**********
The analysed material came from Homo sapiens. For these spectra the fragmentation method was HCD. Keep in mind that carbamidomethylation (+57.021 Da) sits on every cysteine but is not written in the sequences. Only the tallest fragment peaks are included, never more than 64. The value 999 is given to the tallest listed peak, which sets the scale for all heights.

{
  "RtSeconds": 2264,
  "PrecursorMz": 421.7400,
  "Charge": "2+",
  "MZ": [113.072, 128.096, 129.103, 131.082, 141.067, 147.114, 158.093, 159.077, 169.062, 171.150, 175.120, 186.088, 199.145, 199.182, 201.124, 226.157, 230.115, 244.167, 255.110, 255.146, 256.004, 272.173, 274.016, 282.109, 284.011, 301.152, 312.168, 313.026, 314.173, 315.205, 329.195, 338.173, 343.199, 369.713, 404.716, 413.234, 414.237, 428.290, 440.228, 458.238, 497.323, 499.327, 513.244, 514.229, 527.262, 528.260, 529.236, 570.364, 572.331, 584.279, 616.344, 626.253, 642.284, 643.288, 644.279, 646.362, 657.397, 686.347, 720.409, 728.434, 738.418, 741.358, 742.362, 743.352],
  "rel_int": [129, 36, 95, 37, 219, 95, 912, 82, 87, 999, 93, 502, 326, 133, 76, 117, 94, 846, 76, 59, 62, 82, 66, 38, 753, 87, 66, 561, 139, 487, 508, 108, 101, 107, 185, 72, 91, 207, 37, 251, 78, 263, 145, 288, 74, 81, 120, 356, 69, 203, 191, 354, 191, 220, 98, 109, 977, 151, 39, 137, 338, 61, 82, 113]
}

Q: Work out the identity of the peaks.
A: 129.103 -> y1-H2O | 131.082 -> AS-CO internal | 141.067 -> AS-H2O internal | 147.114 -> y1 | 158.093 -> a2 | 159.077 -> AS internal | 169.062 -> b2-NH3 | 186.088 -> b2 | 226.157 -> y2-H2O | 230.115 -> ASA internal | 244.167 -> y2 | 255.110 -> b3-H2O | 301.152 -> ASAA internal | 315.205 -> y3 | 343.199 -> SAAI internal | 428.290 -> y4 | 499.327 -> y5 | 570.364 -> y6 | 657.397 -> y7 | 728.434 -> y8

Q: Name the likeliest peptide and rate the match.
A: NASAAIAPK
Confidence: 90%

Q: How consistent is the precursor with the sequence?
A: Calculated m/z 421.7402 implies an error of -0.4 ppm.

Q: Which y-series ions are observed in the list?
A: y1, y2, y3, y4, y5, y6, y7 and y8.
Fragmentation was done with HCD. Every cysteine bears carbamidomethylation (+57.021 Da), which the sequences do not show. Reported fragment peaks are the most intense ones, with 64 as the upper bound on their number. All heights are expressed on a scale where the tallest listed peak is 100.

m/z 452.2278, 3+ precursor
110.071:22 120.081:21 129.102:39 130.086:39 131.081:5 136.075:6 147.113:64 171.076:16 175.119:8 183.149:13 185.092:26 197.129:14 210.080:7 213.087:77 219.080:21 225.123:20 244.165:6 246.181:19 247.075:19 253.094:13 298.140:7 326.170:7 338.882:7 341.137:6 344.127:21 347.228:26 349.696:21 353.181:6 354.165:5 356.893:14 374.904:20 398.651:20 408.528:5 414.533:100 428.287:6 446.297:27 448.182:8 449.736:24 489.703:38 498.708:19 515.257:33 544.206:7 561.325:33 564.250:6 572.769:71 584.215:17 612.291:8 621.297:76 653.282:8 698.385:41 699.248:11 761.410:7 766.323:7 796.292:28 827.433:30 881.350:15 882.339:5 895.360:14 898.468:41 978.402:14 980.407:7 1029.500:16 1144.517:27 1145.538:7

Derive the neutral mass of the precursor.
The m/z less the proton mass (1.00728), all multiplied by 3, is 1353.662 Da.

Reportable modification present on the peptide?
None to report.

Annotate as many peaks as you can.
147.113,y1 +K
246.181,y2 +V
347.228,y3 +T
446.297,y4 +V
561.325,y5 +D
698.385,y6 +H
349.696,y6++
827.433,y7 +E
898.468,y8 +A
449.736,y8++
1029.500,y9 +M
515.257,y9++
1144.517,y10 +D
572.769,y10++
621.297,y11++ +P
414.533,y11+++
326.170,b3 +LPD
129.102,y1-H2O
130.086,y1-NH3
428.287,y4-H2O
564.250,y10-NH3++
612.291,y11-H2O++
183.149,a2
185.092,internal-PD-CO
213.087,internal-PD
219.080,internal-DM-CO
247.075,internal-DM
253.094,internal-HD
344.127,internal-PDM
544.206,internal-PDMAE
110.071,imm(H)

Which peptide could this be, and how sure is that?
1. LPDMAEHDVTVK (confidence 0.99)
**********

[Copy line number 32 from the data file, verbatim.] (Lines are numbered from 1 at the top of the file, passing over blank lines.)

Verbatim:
349.696,y6++